Sometimes, it’s hard to figure out where a preschooler stands when it comes to food. They don’t eat when we serve them dinner and then they want a snack at bedtime. They may eat dinner every night for seven nights in a row and then not eat dinner again for two weeks. They may just want to graze all day long and not eat any meals at all. It can drive a parent insane. But is this a problem, and how bad is snacking? Here are some nutritional guidelines for young children that should be able to help answer those questions.
First off, it’s not a problem and is part of the typical cycle that young children go through. But if you have concerns, be sure to call your pediatrician and ask for their advice. And as for snacking, it’s actually a very good thing, and should be encouraged in the right manner.
In truth, preschoolers are little guys, so to expect them to be able to eat a large meal and then be satisfied until the next is just unrealistic. Their tummies are small and their energy level is high. So snacking makes a lot of sense for these little kiddos. Snacking, done the right way, can provide additional sources of much needed vitamins and nutrients. The key is to find the right combination of meals and snacks, to be flexible, and to have a list of healthy snacks that will help kids with their energy, growth and hunger management.
The Institute of Food and Agricultural Sciences at the University of Florida outlines the following snacking strategies for young children:
One of the keys to promoting successful and healthy snacking in children is to be prepared. Following these tips will help you provide appropriate snacks to your child at the appropriate times and places (USDA, “Daily Food Plan,” n.d.):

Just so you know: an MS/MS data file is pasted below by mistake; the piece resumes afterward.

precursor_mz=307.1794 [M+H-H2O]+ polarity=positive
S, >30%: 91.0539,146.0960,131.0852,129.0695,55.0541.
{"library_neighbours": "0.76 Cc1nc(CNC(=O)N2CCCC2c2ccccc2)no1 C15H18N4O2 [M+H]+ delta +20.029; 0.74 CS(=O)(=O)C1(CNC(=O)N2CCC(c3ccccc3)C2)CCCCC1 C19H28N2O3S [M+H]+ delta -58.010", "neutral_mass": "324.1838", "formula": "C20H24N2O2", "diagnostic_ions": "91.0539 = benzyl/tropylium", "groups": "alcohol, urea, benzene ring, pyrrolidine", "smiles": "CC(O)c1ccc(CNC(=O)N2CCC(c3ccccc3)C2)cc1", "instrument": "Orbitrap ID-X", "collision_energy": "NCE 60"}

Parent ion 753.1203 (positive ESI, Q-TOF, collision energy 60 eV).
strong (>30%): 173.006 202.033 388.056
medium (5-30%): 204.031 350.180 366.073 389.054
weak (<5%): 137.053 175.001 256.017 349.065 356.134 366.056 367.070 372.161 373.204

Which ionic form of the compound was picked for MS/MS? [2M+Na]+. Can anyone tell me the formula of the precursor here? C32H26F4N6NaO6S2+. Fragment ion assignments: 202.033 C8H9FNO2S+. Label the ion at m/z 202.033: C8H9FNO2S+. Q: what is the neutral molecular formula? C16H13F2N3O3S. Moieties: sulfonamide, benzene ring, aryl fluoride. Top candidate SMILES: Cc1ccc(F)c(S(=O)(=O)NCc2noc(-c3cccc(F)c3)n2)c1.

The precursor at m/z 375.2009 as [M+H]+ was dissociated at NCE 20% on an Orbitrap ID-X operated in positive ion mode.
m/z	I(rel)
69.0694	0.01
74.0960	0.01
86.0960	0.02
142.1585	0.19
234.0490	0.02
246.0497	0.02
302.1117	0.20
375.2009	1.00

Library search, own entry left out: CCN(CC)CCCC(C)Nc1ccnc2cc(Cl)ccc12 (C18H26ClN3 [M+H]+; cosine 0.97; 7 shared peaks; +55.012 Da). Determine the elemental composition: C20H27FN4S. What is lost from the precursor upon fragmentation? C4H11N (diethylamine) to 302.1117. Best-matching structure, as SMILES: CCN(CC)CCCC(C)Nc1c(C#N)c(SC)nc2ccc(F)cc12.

- Snacks should not replace a meal, so avoid serving large snacks. Small portions are especially important for those occasional snacks that contain lots of added sugars and are low in nutrients.
- Serve regular meals and snacks every three to four hours. Allowing adequate time between meals and snacks will ensure that children are not too full to eat their meals. Structured meals and snacks also will keep kids from eating out of boredom. Although schedules are helpful, always listen to your child to allow him to recognize when he is hungry or full.
- Avoid using food as a reward or a way to calm an upset child. Also avoid using treats such as cookies or candy to make up for a meal not eaten.
- Be prepared by having healthy snacks on hand to make it easier for your child to make smart snack choices. Buying snacks from a vending machine or grabbing a bag of chips or cookies is usually an unhealthy temptation for families on the go.
- Not all snacks are appropriate for everyone. Always keep in mind food allergies and potential choking hazards when planning snacks.
One last piece of advice. Nothing can be more fun than sitting down with your little one and having a mid-day snack, so be sure to take the time to enjoy those moments as well. Snack it up!